In 2010, CMT was one of the first diseases where the genetic cause of a particular patient's disease was precisely determined by sequencing the whole genome of an affected individual. This was done by the scientists employed by the Charcot Marie Tooth Association (CMTA) [14][15] Two mutations were identified in a gene, SH3TC2, known to cause CMT. Researchers then compared the affected patient's genome to the genomes of the patient's mother, father, and seven siblings with and without the disease. The mother and father each had one normal and one mutant copy of this gene, and had mild or no symptoms. The offspring that inherited two mutant genes presented fully with the disease. Sequencing the initial patient's whole genome cost $50,000, but researchers estimated that it would soon cost $5,000 and become common.


CMT is a result of genetic mutations in a number of genes. Based on the affected gene, CMT can be categorized into types and subtypes.[15]

Clinical categories
Type Name Incidence Notes
CMT1 Demyelinating type Affects approximately 30% of CMT patients Causes severe demyelination, thereby impairing nerve conduction velocity.
CMT2 Axonal type Affects approximately 20–40% of CMT patients Mainly affects axons. Tends to affect lower extremities more than upper extremities. Clinical symptoms are often less severe than in CMT1. As it is an axonopathy, average nerve conduction velocity is usually not affected (sometimes slightly below normal but mostly above 38 m/s).
CMT3 Dejerine–Sottas disease Very rare Severely impaired nerve conduction velocity.
CMT4 Spinal type
CMT5 Pyramidal type
CMTDI Dominant intermediate type
CMTRI Recessive intermediate type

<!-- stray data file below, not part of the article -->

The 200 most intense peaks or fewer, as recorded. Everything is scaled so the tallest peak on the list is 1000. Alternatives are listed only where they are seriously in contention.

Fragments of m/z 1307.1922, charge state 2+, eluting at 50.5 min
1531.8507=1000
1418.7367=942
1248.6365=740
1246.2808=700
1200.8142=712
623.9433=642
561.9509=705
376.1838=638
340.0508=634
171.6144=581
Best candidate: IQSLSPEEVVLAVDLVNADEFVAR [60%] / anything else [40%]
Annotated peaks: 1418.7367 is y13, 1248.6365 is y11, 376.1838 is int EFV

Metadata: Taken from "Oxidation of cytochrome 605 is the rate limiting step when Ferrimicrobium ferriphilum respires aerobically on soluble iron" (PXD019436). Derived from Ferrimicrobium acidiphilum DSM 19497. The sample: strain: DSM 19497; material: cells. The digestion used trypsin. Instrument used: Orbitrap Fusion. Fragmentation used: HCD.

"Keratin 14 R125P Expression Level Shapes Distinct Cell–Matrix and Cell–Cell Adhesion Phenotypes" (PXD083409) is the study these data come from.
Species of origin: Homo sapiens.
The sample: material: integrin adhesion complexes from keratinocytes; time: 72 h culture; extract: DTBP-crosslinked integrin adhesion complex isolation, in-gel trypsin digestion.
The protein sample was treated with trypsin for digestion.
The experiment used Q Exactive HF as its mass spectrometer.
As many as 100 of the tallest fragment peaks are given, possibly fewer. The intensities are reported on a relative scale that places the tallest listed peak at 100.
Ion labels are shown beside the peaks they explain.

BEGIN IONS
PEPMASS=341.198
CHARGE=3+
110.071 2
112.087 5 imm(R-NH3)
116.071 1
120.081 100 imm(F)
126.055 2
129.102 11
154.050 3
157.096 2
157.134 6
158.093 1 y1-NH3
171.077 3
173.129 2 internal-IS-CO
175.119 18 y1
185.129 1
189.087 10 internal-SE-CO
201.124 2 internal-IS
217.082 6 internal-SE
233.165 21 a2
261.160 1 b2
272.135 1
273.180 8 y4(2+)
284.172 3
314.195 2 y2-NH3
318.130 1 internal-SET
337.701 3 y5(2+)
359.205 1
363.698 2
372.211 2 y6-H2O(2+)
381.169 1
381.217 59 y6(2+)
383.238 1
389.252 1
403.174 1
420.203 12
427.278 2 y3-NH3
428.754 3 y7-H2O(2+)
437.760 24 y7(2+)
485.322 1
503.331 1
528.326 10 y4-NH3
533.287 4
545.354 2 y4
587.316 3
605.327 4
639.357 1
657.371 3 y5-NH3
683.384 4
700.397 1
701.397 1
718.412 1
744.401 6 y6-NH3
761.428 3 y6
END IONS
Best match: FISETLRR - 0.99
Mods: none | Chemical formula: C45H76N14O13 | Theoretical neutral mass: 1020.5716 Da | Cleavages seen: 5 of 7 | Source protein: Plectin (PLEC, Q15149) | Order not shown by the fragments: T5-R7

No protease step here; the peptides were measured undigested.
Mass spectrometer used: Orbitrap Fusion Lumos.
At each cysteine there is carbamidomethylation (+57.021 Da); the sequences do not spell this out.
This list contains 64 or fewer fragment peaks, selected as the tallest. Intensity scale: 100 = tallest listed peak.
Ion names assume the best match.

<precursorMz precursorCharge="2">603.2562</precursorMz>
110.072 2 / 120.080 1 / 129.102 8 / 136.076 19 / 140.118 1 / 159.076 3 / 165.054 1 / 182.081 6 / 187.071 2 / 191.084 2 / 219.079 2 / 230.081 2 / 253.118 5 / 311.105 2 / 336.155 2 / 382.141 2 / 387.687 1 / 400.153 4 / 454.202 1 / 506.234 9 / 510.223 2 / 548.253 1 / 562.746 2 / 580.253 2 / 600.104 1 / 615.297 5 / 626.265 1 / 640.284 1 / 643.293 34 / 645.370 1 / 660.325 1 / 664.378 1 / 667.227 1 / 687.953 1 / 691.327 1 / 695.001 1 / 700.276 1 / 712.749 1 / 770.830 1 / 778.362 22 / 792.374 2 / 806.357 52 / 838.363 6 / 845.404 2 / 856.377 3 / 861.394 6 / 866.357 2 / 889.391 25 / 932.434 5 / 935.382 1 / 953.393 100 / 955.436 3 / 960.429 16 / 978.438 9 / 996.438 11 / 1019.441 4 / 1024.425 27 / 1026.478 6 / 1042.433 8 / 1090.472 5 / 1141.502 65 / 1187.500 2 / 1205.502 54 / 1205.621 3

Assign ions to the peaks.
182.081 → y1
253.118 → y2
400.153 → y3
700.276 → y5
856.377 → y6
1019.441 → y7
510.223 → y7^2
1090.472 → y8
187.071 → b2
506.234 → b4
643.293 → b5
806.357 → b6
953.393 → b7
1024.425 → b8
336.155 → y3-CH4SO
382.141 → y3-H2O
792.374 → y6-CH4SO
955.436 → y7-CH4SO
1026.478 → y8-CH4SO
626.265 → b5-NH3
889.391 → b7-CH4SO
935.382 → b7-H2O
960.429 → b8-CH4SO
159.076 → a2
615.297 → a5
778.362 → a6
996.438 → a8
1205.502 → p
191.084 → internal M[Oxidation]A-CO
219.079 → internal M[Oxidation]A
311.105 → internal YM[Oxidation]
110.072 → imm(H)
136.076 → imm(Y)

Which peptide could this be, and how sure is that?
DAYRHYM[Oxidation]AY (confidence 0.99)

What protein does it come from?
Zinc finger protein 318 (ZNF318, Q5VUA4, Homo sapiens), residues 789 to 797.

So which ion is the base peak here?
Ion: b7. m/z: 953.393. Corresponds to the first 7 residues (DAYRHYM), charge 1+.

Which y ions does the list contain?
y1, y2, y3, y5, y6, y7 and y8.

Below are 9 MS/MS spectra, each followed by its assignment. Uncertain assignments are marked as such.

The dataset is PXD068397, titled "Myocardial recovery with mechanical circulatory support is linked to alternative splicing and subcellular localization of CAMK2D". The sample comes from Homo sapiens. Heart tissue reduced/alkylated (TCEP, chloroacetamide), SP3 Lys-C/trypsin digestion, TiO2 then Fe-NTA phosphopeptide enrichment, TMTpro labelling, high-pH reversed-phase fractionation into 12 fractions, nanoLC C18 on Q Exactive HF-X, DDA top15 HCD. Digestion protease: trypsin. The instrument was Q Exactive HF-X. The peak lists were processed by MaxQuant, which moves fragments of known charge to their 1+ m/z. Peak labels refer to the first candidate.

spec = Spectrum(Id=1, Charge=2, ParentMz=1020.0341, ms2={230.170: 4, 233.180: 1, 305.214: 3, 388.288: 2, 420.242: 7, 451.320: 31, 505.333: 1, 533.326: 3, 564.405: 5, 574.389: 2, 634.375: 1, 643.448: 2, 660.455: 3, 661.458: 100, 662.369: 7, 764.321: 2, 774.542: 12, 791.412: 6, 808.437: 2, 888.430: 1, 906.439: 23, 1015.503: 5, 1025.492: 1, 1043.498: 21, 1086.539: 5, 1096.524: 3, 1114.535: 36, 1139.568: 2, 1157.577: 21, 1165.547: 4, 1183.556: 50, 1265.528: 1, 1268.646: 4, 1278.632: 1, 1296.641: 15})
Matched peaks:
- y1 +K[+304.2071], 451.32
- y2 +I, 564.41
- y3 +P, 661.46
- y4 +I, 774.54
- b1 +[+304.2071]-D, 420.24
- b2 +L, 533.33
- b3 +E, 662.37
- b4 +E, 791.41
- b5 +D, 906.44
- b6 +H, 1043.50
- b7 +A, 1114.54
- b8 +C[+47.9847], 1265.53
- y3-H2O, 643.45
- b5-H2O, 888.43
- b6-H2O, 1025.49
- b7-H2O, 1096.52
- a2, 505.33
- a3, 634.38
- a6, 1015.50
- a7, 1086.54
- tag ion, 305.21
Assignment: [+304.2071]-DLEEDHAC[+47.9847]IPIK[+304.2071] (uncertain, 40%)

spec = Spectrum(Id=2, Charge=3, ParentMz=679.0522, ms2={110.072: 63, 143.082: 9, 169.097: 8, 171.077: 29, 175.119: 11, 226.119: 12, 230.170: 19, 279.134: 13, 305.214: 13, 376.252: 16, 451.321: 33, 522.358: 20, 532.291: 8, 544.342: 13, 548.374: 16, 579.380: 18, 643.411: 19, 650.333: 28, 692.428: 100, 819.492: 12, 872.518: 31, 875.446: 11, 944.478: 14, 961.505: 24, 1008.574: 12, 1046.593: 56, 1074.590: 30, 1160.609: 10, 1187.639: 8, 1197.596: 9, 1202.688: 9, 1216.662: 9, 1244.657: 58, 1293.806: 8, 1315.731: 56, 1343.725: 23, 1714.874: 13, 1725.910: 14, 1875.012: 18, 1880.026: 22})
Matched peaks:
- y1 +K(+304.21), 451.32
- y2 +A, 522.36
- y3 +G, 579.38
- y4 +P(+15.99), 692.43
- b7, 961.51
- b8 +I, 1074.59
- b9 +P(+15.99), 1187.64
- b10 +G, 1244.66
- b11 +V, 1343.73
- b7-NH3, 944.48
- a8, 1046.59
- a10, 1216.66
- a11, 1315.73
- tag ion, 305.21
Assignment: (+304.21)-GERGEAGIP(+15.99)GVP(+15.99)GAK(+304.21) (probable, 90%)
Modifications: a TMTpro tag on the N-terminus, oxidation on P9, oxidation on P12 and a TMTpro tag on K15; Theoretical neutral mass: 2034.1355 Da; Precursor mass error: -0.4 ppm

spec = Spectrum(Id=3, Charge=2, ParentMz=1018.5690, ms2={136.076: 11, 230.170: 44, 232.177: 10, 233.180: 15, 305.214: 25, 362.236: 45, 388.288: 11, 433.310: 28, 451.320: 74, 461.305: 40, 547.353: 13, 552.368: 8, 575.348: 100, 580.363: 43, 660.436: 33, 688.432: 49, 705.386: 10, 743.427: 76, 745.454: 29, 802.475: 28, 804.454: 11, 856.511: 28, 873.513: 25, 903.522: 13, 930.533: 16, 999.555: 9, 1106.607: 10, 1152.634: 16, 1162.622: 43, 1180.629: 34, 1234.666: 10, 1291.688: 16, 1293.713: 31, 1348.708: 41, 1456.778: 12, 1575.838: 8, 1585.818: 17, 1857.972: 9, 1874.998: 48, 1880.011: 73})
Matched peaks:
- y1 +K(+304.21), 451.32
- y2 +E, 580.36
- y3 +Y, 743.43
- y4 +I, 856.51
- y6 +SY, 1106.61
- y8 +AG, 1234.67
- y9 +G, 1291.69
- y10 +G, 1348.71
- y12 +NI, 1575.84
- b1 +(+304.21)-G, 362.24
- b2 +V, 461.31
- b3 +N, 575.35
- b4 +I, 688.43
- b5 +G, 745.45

CMTX X-linked type Affects approximately 10–20% of CMT patients This type encompasses all CMT forms that are inherited in an X-linked manner. Average NCV: 25–40 m/s.
Genetic subtypes
Type Subtype OMIM Gene Locus Inheritance Notes
CMT1 CMT1A 118220 PMP22 17p11.2 Autosomal dominant The most common form of the disease, 70–80% of Type 1 patients. Average NCV: 20–25 m/s. Allelic with subtype CMT1E. When associated with subtype CMT1B (causing essential tremor and ataxia), it is called Roussy–Lévy syndrome.
CMT1B 118200 MPZ 1q23.3 Autosomal dominant Responsible for 5–10% of Type 1 patients. Average NCV: < 15 m/s
CMT1C 601098 LITAF 16p13.13 Autosomal dominant Usually shows up in infancy. Average NCV: 26–42 m/s. Symptoms are identical to CMT1A.
CMT1D 607678 EGR2 10q21.3 Autosomal dominant Average NCV: 15–20 m/s
CMT1E 118300 PMP22 17p11.2 Autosomal dominant Characterised by demyelination and loss of hearing; allelic with subtype CMT1A
CMT1F 607734 NEFL 8p21.2 Autosomal dominant
CMT2 CMT2A1 118210 KIF1B 1p36.22 Autosomal dominant
CMT2A2 609260 MFN2 1p36.22 Autosomal dominant
CMT2B 600882 RAB7A
3q21.3 Autosomal dominant
CMT2B1 605588 LMNA 1q22 Autosomal recessive A laminopathy
CMT2B2 605589 MED25 19q13.33 Autosomal dominant
CMT2C 606071 TRPV4 12q24.11 Autosomal dominant May cause vocal cord, diaphragm, and distal weakness
CMT2D 601472 GARS 7p14.3 Autosomal dominant Symptoms are more severe in the upper extremities (hands), which is atypical for CMT
CMT2E 607684 NEFL 8p21.2 Autosomal dominant
CMT2F 606595 HSPB1 7q11.23 Autosomal dominant
CMT2G 608591 ? 12q12–q13.3 Autosomal dominant
CMT2H 607731 GDAP1 8q21.11 Autosomal dominant Allelic with subtype CMT2K
CMT2I 607677 MPZ 1q23.3 Autosomal dominant Allelic with subtype CMT2J and forms of CMT3